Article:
Friday, March 25, 2005

The price of freedom - one woman's cruel death

Ed Morrisey at Captain's Quarters has a very good post, with good follow-on commentary, on the Terri Schiavo case. I haven't written much here about it for a lot of reasons, most related to the fact that nobody reads this blog and I wanted to be part of the conversation. But here's my take, for the record. Michael Schiavo should have divorced Terri, annulled the marriage, and gone on with his life when it became apparent to him that she would never recover. The fact that he didn't makes the issue smell real fishy. There have been a lot of ugly allegations about his possible motives. Judge Greer should have permitted more evidence, and required Terri to be independently evaluated. He should resign from hte bench so he can be free to explain himself. Supposedly he's a conservative Christian. I cannot fathom why he has made the decisions he has made. It may be that there are some legal means for Governor Bush to take Terri into custody. I doubt it. I am persuaded that if there were, he would have used them by now. Congress in its extraordinary Palm Sunday session should have passed a law REQUIRING the tube be replaced. They left Whitemore and Greer an out. It's no surprise that they took it. She's not brain dead, and she wasn't on life support. She was severely disabled and needed to be fed through a tube. Killing her by dehydration and starvation is beyond cruel and unusual punishment. Sometimes the cost of freedom - of being a nation ruled by laws - is very high. Very high indeed.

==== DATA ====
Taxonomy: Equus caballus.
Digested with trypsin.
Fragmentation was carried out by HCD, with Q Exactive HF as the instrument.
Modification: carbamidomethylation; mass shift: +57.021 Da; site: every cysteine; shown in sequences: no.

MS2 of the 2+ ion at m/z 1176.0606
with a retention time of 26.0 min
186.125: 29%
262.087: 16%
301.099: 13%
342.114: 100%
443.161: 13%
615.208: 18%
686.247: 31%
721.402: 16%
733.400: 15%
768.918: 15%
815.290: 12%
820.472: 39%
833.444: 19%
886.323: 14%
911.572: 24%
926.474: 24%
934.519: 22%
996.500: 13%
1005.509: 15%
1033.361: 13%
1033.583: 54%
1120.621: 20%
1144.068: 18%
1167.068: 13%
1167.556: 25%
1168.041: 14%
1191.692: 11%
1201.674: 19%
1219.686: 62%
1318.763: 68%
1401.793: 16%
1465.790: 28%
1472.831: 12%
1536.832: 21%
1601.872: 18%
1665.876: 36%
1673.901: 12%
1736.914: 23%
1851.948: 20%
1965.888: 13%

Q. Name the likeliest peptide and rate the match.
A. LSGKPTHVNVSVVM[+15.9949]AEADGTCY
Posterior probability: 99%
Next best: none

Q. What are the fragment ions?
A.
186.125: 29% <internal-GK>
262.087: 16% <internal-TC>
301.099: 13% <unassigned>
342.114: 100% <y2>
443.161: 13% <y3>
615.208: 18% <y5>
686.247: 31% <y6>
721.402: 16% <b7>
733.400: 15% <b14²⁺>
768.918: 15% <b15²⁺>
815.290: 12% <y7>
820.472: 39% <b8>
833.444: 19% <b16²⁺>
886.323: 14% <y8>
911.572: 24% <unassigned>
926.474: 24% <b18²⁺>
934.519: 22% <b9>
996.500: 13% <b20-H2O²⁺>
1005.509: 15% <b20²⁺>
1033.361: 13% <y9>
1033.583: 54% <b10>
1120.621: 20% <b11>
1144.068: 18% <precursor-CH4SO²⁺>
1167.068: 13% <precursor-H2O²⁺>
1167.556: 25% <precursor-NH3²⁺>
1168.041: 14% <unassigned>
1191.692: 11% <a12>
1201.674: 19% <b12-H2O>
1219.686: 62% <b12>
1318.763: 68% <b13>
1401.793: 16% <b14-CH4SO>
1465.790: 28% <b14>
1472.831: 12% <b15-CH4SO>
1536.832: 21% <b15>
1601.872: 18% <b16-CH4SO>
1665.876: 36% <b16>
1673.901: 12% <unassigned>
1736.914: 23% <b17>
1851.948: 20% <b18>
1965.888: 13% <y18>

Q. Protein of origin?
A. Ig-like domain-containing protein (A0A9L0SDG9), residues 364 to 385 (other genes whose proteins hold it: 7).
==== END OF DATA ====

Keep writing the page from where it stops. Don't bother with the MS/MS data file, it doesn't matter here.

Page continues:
No comments: